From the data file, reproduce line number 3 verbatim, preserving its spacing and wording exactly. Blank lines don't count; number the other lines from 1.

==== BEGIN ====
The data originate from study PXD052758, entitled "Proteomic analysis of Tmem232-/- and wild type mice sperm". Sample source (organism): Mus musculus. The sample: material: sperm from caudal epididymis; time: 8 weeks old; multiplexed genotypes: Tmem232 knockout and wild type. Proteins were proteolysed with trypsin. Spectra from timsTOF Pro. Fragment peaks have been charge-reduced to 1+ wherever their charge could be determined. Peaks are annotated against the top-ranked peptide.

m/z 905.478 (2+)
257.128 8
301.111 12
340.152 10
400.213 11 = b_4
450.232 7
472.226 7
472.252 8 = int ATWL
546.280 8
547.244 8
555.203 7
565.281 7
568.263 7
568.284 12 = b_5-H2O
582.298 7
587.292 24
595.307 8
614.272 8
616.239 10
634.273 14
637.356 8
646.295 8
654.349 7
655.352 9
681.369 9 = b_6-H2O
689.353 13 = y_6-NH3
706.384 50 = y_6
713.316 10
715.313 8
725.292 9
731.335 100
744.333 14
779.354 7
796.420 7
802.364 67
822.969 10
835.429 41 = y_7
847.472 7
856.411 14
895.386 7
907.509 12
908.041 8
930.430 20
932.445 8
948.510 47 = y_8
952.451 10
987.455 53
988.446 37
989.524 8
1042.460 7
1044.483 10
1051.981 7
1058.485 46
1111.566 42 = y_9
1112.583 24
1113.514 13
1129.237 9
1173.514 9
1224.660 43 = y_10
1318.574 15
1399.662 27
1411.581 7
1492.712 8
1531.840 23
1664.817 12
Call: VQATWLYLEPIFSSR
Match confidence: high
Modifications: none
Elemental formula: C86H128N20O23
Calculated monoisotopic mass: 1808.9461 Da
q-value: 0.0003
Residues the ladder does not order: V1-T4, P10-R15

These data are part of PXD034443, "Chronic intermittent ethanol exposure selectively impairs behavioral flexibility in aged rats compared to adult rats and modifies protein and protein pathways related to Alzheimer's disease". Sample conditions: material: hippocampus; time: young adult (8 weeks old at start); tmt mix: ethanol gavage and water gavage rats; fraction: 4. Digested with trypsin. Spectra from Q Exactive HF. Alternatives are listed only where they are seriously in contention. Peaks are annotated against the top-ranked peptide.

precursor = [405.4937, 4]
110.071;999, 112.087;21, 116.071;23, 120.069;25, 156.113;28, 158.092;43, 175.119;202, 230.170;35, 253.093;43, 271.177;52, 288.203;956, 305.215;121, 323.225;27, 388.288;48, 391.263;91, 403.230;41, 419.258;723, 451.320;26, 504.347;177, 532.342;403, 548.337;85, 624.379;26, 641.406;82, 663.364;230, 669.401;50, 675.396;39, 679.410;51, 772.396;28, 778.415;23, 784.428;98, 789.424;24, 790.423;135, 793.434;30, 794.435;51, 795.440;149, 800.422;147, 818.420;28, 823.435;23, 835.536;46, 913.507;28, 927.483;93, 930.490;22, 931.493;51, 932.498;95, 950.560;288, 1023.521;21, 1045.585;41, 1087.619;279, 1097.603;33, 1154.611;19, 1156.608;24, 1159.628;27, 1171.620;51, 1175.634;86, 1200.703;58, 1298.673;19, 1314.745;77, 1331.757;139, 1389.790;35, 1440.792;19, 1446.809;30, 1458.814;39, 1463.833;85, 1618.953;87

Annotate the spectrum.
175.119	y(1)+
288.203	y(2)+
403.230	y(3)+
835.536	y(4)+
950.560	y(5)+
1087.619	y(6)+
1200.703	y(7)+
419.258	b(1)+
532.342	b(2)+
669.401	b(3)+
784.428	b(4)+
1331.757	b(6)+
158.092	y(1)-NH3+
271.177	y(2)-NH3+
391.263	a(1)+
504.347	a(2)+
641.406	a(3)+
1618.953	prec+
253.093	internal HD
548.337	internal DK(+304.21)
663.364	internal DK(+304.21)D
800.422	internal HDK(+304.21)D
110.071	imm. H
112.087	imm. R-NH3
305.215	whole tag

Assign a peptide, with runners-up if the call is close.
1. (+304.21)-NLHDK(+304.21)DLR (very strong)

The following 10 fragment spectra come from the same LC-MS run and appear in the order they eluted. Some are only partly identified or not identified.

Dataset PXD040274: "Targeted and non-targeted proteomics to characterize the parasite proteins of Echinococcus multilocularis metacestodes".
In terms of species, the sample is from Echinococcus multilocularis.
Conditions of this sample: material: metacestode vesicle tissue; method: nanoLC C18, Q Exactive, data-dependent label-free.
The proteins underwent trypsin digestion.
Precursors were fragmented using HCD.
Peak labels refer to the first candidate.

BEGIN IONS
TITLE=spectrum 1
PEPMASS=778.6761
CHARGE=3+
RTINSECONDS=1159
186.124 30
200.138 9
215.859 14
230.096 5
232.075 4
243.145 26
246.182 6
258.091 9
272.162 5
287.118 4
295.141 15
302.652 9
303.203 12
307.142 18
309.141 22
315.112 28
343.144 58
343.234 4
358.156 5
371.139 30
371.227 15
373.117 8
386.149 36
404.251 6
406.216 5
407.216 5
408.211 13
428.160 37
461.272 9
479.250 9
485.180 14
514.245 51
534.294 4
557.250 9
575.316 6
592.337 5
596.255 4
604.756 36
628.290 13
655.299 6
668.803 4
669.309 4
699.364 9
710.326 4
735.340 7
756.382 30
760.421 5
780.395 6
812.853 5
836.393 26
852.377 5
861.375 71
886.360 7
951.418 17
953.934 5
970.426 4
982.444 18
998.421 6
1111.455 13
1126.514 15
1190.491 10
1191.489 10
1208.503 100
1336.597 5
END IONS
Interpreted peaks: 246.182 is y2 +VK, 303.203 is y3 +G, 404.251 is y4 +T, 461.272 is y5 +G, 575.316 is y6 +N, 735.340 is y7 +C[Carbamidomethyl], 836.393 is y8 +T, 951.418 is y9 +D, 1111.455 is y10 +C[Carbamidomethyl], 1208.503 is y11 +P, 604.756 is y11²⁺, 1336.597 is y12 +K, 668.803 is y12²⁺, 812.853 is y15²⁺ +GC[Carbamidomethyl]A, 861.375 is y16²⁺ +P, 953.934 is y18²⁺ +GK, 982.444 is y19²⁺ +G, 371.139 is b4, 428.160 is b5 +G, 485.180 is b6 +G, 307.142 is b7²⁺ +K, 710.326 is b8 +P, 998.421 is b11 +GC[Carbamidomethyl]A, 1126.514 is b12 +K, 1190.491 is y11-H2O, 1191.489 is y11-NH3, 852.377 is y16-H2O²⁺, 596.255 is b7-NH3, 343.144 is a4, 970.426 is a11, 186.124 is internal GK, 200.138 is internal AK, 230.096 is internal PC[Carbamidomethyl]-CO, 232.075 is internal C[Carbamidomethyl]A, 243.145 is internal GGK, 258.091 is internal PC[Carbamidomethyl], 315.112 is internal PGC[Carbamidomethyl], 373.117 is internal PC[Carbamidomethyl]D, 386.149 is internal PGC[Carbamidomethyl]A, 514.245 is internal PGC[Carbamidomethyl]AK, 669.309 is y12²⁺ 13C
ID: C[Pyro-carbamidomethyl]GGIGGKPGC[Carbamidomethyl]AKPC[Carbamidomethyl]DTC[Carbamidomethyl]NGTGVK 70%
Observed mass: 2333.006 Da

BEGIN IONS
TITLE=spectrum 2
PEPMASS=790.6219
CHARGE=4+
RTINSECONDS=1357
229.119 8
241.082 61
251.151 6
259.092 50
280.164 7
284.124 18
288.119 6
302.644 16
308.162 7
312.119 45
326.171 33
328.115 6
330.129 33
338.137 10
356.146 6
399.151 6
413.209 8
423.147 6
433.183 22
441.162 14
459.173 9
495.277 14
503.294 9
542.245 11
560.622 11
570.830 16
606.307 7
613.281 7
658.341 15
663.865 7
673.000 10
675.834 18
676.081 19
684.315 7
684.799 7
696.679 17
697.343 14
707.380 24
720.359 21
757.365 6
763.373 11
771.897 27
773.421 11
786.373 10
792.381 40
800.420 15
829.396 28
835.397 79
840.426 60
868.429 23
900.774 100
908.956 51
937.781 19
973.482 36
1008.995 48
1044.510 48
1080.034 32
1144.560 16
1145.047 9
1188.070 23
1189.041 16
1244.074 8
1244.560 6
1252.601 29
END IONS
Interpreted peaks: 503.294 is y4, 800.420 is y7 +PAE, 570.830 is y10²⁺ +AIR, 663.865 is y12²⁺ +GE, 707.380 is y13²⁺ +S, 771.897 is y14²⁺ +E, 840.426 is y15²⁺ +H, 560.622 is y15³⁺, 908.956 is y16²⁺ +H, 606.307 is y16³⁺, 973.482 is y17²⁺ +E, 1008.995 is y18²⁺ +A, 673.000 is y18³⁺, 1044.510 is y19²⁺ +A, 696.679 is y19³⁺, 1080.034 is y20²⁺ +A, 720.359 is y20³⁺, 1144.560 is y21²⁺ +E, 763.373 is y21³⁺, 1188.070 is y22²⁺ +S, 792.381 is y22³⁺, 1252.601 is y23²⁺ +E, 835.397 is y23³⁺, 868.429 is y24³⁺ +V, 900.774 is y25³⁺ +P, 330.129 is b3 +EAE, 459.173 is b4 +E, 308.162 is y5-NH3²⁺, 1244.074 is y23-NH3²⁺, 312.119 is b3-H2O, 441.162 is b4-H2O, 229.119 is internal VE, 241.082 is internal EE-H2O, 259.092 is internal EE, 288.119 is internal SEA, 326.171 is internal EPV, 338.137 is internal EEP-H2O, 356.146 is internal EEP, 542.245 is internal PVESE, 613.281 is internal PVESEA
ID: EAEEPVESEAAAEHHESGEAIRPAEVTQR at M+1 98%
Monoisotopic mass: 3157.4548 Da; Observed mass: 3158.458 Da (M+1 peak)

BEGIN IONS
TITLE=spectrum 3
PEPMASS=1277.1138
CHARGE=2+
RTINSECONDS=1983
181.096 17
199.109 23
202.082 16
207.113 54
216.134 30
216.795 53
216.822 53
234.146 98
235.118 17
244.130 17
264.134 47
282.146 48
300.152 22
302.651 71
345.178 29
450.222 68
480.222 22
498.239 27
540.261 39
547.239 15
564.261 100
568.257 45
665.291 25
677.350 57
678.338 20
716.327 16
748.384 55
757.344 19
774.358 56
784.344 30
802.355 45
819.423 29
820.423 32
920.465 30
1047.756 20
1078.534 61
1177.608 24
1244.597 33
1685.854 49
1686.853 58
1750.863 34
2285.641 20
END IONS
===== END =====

257.128 8